Published: Wed, 07 Mar 2018
Foley v Classique Coaches Ltd (1943) 2 KB 1
Contract – Uncertainty – Enforceability
Foley owned some land and a petrol station. He sold part of the land adjoining the station to Classique Coaches Ltd, a coach company. One of the conditions of the agreement was that the company purchase all of their fuel for the coaches from Foley’s filling station as long as it could be provided by him. The agreement also contained an arbitration clause. It did not, however, provide a price for the agreement. Classique complied with the terms of this agreement for three years until one of their lawyers advised them that as a price had not been indicated, it was unlikely in his opinion that there was a binding agreement. After this, Classique stopped buying fuel from Foley, who sued them for breach of contract.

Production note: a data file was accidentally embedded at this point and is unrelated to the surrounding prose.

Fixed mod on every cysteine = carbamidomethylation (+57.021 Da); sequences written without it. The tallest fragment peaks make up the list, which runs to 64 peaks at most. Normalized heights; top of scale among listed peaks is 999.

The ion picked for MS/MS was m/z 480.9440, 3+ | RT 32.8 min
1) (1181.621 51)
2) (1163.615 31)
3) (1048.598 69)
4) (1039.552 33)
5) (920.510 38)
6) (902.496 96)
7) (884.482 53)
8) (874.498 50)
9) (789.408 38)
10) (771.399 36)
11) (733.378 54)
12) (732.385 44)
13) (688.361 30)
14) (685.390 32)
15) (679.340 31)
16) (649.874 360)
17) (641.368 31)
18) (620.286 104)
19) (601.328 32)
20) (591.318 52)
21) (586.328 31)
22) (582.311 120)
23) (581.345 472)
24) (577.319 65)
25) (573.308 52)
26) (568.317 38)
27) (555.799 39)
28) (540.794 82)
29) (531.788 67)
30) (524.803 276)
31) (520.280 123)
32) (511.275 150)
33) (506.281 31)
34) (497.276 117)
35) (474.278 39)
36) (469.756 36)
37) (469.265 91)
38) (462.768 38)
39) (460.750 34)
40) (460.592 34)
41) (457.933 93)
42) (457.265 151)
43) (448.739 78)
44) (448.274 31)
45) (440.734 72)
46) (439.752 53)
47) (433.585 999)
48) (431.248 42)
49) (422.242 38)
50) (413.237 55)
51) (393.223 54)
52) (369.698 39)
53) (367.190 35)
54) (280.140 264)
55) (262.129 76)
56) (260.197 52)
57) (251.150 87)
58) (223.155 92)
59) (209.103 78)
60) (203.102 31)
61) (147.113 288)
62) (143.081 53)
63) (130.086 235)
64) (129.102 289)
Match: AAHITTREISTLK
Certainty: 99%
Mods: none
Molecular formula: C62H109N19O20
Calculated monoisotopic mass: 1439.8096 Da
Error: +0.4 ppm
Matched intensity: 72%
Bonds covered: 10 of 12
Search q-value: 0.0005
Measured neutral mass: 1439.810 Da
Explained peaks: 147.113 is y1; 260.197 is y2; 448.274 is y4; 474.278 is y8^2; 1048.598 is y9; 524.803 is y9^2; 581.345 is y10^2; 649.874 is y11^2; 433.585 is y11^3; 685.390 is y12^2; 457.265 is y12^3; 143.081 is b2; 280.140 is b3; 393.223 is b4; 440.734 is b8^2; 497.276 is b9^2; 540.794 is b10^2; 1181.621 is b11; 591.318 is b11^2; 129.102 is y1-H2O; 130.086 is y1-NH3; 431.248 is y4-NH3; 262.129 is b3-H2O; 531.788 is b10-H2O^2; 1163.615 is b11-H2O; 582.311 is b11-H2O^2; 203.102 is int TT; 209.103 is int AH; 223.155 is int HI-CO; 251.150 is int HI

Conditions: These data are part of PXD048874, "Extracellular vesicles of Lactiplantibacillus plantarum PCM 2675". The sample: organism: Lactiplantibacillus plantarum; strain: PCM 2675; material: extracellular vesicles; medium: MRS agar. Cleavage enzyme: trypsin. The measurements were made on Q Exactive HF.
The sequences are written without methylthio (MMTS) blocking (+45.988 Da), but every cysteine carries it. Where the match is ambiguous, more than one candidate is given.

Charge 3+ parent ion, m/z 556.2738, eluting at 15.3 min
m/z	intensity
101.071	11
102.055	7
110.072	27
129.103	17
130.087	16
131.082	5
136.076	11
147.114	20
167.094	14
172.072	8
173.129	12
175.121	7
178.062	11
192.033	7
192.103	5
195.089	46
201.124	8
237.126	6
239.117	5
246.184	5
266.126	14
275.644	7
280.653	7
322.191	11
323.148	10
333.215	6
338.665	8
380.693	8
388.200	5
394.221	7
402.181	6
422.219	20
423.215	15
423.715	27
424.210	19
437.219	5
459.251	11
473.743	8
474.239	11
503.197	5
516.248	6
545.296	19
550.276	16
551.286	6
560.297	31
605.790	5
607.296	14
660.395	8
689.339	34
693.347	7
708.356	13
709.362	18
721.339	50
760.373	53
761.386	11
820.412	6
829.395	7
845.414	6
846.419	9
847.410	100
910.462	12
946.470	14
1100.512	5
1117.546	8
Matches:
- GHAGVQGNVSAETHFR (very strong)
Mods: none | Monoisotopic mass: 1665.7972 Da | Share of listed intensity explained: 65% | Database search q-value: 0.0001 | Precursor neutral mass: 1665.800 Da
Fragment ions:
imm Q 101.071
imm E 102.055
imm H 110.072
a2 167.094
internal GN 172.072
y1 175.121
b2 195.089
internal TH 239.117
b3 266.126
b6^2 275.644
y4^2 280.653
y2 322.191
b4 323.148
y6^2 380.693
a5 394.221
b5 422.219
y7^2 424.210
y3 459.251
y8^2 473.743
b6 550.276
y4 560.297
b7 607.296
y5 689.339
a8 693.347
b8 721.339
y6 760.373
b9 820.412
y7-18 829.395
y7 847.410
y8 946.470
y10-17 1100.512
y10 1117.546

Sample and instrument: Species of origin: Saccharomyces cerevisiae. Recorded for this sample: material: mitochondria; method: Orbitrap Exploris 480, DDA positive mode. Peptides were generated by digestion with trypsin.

Whether or not the agreement was void for uncertainty because a price had not been mentioned in the agreement.
The agreement was not void for uncertainty simply because the price for the fuel had not been mentioned in the agreement. Classique had performed their agreement for several years, and this obligation could not simply be repudiated. Where the parties had acted as though an agreement had been created and performed their obligations in this way, there was instead an implied term that the price of the fuel to be purchased under the agreement was to be reasonable. Furthermore, if agreement could not be reached on what was a reasonable or fair price, the agreement contained an arbitration clause specifically designed to resolve disputes of this nature. Classique coaches were therefore in breach of contract by failing to purchase fuel from Foley, as required by the agreement.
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